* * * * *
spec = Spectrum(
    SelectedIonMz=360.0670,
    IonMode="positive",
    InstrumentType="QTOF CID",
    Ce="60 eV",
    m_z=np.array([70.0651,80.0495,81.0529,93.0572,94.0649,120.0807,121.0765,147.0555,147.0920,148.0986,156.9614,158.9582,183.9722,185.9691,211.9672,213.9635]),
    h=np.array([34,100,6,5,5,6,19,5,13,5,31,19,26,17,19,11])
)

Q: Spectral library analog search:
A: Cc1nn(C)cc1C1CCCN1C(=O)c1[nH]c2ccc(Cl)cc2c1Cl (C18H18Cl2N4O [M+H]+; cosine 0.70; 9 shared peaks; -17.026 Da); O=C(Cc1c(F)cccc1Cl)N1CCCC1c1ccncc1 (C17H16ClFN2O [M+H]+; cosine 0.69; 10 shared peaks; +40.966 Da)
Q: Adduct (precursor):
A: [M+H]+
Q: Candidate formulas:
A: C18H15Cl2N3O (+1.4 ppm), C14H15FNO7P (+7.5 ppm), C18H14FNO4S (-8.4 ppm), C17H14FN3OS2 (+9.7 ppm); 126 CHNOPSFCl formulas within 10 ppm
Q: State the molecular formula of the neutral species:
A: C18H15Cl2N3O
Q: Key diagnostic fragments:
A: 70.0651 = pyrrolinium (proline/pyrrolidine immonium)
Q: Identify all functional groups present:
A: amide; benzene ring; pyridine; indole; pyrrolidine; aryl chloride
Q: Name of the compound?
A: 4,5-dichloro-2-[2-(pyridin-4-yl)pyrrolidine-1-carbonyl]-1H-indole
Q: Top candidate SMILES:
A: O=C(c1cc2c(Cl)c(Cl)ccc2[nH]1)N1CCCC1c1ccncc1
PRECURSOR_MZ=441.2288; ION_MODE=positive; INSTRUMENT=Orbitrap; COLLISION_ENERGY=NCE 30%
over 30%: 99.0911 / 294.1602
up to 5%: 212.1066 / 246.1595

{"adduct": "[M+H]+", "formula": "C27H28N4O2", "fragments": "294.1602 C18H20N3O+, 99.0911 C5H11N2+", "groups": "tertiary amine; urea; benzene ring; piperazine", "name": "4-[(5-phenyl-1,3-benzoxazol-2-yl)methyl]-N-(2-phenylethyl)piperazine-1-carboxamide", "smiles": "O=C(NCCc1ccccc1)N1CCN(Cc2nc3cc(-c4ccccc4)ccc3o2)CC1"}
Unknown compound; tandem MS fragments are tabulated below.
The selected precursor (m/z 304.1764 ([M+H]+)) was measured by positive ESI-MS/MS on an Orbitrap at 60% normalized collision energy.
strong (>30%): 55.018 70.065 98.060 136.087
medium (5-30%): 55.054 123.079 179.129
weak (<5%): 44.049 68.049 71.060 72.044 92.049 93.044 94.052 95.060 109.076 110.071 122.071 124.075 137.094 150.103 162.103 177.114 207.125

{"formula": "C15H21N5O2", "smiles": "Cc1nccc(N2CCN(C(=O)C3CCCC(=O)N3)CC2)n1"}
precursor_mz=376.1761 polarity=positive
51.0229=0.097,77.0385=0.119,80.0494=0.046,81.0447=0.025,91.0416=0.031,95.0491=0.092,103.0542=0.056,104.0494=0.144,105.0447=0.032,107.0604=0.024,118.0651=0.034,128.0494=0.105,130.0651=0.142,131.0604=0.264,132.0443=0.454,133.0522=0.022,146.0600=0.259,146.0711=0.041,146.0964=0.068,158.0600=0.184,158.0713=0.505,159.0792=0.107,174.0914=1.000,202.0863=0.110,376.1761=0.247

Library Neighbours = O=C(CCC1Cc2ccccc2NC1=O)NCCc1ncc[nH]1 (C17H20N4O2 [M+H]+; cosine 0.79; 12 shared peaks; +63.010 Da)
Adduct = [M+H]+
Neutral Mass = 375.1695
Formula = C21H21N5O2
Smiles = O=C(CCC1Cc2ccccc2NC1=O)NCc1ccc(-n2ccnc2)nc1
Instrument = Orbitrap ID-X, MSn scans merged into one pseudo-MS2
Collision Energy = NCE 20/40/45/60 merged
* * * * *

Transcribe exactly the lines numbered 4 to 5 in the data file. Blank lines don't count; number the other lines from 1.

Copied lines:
    InstrumentType="QTOF CID",
    Ce="60 eV",